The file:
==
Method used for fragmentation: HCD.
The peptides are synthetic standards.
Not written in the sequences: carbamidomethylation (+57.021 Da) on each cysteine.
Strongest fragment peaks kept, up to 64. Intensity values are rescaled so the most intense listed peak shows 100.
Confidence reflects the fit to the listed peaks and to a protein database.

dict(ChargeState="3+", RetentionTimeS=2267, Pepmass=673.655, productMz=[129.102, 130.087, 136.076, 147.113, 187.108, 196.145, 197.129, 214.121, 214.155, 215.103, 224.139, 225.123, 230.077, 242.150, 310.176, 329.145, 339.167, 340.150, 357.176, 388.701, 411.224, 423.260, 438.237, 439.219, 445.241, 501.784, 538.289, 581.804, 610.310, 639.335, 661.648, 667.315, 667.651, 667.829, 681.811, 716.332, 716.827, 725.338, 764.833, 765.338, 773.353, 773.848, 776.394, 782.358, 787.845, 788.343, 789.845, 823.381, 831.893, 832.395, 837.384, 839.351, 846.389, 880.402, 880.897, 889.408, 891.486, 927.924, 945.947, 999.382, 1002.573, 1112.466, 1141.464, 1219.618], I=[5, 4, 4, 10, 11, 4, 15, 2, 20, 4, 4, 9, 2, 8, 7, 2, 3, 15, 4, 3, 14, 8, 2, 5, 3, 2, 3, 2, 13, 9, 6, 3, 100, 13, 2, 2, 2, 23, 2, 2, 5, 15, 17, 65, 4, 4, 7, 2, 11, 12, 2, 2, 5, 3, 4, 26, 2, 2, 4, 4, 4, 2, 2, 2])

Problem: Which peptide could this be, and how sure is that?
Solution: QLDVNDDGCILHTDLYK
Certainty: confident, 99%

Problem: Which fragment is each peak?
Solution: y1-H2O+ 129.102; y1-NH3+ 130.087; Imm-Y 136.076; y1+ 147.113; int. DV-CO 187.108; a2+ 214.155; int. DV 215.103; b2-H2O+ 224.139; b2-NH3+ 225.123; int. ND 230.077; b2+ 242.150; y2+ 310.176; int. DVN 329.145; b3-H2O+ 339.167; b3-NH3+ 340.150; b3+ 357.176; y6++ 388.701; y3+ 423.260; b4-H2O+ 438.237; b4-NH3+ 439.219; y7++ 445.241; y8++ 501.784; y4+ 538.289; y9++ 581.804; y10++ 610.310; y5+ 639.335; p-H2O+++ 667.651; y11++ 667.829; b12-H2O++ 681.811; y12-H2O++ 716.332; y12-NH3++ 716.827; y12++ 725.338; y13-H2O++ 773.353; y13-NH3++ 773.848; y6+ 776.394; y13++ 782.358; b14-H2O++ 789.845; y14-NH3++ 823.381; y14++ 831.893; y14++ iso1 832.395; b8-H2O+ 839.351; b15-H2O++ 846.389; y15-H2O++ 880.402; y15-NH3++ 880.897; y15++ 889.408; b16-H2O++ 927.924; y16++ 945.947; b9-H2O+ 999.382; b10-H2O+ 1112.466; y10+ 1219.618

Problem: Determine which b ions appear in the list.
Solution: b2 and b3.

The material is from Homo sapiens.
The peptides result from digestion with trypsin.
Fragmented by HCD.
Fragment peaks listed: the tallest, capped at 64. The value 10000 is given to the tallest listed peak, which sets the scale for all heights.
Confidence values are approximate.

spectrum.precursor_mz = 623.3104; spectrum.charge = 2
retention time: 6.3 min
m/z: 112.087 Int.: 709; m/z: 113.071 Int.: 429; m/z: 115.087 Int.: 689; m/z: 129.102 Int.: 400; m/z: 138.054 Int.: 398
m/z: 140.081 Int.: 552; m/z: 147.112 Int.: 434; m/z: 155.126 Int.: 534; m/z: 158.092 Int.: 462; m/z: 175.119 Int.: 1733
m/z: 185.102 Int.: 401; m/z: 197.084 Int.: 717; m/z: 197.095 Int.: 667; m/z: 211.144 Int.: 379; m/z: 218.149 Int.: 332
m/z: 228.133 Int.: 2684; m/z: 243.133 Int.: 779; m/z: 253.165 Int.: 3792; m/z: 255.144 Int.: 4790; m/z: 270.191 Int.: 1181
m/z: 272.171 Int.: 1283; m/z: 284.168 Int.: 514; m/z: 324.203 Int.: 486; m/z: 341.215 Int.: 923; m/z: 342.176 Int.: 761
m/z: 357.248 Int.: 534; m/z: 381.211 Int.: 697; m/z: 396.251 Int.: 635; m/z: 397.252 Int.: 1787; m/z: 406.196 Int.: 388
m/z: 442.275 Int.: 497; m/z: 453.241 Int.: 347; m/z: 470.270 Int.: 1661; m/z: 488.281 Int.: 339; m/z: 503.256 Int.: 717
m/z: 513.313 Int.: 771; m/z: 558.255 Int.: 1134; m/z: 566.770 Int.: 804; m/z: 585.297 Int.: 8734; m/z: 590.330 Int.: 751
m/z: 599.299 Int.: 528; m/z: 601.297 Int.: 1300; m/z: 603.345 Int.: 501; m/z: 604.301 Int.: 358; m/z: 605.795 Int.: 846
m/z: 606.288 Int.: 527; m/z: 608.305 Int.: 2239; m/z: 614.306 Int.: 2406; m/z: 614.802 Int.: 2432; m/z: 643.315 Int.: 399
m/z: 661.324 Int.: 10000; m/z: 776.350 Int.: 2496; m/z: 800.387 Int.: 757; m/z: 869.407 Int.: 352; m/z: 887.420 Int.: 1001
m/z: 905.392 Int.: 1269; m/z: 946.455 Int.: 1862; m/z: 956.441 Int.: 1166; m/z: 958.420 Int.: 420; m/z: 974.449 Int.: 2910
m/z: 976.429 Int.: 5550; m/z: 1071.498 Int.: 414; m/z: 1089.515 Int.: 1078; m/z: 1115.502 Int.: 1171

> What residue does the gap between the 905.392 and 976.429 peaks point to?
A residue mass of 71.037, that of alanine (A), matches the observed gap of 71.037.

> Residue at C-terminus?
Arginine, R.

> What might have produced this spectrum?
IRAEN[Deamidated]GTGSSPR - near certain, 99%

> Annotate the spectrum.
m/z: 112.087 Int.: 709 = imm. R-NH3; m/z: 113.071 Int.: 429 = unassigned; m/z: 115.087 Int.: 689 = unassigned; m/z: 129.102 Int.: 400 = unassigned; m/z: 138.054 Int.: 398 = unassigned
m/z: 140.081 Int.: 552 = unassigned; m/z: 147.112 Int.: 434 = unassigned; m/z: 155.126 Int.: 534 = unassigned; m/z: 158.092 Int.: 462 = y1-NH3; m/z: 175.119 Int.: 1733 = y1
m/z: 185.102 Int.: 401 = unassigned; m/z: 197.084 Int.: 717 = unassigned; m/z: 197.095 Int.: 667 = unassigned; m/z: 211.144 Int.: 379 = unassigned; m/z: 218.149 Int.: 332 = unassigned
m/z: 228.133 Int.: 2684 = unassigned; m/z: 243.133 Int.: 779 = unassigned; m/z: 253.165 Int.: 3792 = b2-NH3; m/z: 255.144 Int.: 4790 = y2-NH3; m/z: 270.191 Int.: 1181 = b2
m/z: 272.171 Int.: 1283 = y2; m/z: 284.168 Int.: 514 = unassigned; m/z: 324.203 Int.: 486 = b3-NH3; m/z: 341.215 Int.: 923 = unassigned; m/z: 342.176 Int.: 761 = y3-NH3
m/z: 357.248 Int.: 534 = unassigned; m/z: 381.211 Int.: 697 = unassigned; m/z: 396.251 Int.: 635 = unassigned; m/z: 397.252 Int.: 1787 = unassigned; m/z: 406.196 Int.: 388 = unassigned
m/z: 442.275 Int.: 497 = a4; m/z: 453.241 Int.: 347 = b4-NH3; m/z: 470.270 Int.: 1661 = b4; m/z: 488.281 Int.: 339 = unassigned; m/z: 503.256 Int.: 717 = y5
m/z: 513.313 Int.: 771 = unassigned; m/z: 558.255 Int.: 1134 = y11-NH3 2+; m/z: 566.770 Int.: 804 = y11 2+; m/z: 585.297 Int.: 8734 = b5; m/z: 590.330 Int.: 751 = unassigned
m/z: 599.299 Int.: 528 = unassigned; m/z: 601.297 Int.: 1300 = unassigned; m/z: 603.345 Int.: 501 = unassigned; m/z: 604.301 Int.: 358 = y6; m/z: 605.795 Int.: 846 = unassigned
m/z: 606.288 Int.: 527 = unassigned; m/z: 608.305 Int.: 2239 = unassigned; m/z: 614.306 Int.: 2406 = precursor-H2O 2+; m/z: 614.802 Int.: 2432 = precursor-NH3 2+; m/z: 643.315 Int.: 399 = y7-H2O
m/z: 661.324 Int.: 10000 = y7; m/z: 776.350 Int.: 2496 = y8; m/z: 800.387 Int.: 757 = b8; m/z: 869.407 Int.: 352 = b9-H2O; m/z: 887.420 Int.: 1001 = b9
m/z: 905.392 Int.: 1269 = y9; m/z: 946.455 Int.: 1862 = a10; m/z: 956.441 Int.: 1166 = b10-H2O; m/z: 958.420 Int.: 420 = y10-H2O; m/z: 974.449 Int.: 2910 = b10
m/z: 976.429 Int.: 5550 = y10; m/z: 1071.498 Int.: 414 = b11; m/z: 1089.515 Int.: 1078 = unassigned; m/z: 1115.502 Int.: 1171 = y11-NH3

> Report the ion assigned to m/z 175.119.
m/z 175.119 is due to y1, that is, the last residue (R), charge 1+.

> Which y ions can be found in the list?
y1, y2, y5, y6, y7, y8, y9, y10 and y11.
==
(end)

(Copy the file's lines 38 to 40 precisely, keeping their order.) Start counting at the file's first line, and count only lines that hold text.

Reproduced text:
> What might have produced this spectrum?
IRAEN[Deamidated]GTGSSPR - near certain, 99%

> Annotate the spectrum.